Creating a National Curriculum Inventory to Meet the Needs of All

Terri Cameron, Association of American Medical Colleges

In 2010, the need for a centralized national curriculum inventory was becoming more apparent, literally by the day. Data entry was a very manual and cumbersome process, and systems were not able to collaborate and share data. The Association of American Medical Colleges (AAMC) engaged leaders from MedBiquitous, opening a new project that spanned for two years, and leading ultimately to the launch of a new, integrated system capable of importing data, benchmarking curricula, and identifying new opportunities for collaboration among academic medical centers.

“About 40 people from various organizations came together to share opinions and provide input on what they needed,” said Terri Cameron, Director of Curriculum Programs for the AAMC. “These discussions clarified our structure and functionality needs for the development of a new curriculum database, and also made the need for standardized vocabulary and competencies clear.”

The new curriculum database was implemented in 2012, complete with standardized vocabulary and a competency reference set. Since then the new system has been adopted by 141 medical schools, each of which participates in an annual data upload for the purposes of sharing and comparing curriculum content, resources and analytics.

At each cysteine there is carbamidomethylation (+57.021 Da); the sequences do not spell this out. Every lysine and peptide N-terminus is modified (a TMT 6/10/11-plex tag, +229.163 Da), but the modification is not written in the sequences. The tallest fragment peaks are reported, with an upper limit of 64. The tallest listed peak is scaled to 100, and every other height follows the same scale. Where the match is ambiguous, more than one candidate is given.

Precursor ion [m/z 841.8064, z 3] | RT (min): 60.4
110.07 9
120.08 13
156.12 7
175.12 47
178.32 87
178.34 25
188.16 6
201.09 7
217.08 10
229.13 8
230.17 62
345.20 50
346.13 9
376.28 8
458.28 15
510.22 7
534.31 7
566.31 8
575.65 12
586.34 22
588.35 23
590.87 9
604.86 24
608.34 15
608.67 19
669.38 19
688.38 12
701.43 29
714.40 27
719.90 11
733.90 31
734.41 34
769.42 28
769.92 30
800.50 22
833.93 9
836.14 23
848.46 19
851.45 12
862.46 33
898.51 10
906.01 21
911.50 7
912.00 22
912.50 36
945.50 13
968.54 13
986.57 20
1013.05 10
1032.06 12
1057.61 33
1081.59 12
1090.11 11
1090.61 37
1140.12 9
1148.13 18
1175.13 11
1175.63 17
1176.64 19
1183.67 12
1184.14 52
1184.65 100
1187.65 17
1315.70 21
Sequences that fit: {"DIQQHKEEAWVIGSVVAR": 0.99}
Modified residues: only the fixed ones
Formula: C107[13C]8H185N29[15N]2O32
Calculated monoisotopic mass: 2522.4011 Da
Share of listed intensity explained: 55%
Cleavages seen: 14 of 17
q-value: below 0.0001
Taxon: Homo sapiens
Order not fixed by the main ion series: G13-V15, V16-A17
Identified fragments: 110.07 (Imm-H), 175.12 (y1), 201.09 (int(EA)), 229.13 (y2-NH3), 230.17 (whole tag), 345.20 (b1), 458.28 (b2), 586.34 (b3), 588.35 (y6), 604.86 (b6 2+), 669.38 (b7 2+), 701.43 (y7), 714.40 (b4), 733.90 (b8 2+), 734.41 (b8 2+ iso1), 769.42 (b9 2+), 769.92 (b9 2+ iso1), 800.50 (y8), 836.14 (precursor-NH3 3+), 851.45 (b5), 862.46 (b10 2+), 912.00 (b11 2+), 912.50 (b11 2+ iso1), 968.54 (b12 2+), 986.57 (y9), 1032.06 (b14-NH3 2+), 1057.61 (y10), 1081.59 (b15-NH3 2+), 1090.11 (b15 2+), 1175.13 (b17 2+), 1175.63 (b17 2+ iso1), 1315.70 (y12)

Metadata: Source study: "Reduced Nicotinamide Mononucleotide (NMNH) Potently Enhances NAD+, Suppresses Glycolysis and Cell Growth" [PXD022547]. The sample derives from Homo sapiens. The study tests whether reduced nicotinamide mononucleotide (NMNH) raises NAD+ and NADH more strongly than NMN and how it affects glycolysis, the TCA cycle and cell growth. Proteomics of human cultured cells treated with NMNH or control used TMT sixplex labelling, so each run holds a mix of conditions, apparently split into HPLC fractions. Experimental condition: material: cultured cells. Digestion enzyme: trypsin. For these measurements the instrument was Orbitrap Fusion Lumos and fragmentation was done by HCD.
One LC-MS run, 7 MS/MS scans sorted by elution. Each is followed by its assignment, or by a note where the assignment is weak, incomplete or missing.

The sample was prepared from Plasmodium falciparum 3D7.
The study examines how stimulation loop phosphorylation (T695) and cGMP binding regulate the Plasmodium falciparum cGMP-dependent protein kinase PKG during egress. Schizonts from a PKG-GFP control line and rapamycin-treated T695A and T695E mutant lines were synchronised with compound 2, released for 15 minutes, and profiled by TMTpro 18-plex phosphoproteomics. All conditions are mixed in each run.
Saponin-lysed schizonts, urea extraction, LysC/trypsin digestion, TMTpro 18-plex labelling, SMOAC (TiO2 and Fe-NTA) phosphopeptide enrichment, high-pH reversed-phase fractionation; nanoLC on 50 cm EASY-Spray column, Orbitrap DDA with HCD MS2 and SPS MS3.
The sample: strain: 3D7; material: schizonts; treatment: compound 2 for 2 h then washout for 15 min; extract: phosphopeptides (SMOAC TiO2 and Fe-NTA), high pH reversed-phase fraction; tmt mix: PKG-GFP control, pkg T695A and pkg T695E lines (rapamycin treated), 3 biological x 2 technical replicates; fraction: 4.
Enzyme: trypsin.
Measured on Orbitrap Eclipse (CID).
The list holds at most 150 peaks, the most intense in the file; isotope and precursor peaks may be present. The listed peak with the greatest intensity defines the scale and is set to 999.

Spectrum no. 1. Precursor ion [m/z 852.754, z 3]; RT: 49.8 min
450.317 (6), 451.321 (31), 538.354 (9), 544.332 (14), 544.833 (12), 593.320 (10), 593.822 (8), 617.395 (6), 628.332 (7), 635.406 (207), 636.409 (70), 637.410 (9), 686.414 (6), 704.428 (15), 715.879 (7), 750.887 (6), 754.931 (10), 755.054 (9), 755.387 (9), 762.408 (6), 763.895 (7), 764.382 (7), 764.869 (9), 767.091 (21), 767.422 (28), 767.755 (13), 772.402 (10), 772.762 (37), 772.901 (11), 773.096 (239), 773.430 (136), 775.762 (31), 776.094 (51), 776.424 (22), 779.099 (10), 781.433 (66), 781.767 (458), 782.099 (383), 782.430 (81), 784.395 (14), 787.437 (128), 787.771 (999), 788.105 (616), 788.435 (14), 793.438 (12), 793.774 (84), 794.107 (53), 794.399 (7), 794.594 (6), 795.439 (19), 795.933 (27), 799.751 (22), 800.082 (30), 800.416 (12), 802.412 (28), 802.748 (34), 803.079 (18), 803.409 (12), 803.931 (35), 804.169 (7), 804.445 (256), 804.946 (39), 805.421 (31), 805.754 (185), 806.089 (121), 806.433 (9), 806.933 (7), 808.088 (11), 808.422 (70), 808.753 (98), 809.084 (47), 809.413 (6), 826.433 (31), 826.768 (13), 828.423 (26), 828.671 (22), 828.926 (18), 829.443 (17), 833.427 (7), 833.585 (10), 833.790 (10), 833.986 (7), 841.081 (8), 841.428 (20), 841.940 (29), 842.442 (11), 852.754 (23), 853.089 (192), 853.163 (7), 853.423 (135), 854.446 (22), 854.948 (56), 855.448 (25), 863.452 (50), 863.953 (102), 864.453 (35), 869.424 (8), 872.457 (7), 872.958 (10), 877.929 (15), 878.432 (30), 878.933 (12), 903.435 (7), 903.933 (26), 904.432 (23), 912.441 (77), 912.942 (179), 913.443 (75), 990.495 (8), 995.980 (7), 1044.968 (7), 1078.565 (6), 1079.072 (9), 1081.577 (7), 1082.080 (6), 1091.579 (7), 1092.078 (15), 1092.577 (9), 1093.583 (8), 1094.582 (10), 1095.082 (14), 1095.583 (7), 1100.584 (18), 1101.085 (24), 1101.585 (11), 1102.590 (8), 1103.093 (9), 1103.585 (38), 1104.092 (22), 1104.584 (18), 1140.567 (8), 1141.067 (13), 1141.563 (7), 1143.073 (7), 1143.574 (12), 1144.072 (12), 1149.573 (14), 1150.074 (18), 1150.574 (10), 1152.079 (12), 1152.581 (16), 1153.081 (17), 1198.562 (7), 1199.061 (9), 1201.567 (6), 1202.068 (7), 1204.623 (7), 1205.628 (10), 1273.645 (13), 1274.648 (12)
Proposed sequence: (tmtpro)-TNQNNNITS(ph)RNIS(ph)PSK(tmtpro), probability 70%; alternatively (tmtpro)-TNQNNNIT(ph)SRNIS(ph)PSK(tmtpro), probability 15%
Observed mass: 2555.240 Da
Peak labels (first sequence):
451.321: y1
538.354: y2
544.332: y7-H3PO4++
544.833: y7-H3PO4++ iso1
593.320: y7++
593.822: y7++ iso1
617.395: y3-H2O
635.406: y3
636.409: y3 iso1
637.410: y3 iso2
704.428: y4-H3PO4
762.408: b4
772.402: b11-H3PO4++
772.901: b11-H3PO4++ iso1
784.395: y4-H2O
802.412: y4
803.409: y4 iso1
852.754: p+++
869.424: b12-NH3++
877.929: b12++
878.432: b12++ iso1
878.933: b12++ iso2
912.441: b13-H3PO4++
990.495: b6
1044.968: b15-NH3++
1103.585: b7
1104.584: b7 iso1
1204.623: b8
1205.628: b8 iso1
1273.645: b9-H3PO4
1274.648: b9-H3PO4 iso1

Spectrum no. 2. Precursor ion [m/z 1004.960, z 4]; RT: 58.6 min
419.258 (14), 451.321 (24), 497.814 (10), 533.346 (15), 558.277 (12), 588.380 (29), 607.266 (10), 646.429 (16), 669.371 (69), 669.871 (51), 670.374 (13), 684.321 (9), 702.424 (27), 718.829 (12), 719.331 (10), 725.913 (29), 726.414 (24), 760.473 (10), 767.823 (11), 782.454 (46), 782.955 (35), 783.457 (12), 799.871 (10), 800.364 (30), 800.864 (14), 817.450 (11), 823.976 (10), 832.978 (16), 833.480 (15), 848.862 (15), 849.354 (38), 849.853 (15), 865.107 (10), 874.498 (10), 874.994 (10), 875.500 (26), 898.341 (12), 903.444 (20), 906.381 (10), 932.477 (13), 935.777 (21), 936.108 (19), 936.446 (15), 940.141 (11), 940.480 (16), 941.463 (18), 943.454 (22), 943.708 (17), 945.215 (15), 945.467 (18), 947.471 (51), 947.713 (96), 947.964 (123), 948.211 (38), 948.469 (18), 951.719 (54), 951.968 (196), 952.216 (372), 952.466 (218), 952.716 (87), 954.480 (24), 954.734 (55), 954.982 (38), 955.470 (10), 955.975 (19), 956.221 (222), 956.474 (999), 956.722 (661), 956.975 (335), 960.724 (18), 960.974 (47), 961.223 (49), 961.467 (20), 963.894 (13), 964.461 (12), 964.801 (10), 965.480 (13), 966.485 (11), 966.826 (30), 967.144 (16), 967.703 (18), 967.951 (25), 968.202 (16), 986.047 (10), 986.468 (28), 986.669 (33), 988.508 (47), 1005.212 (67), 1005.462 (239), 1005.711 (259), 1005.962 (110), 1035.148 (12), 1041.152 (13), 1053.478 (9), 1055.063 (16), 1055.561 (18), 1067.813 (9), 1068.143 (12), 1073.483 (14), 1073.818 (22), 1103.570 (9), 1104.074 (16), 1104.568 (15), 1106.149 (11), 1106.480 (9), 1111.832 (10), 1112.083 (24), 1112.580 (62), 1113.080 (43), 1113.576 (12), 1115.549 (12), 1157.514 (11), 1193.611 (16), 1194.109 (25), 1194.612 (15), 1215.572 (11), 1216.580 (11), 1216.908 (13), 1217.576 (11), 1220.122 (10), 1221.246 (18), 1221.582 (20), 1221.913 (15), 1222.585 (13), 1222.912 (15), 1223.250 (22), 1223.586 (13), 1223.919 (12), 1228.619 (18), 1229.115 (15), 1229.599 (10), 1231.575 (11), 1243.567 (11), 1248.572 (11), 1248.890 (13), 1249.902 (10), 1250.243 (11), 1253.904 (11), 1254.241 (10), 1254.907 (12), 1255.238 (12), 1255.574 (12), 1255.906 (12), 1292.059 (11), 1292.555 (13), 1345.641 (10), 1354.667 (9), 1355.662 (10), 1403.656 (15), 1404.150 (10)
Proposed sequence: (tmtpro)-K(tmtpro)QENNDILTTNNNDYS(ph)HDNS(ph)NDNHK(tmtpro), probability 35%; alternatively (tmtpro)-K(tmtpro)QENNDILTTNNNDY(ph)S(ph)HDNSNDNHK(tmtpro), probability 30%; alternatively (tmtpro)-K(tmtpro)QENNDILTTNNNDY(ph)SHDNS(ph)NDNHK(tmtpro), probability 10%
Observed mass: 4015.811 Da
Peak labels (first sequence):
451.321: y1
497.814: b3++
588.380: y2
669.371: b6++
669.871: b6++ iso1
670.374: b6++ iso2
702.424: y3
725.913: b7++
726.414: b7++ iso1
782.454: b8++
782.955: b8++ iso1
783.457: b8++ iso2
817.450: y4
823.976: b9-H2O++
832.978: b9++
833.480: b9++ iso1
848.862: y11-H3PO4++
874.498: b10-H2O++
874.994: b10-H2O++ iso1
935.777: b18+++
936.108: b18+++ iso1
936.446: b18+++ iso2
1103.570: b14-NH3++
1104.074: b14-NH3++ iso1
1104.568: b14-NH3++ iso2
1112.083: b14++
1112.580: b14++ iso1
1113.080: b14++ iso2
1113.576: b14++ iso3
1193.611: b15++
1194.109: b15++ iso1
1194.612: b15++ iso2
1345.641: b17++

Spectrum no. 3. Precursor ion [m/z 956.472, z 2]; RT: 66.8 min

“The system we created is seamless and can interpret data from all curriculum management systems,” said Cameron. “It’s also led to significant quality improvement strides for many schools, because today, we are all using a common language for pedagogy and competencies. Before, it was difficult to understand who was doing what and who needed what. Now we can make true comparisons and find the answers we need, quickly and easily.”

Cameron and a group of approximately 40 professionals continue to convene bi-monthly, to discuss what is working well and where opportunities exist for ongoing system improvement. Over time, the group has leveraged knowledge and developments that have been made by other MedBiquitous working groups. This, Cameron explains, is one example of why being part of MedBiquitous is so beneficial.

“MedBiquitous brings us all together into one big think tank, where ideas can be shared and no one needs to reinvent the wheel,” she said. “The work we do goes beyond what any one individual institution needs, or even what all of us need right now. We are motivated to think about the future, and come up with plans and new systems that will work for everyone, long-term. We end up with so much more than we ever could have come up with on our own.”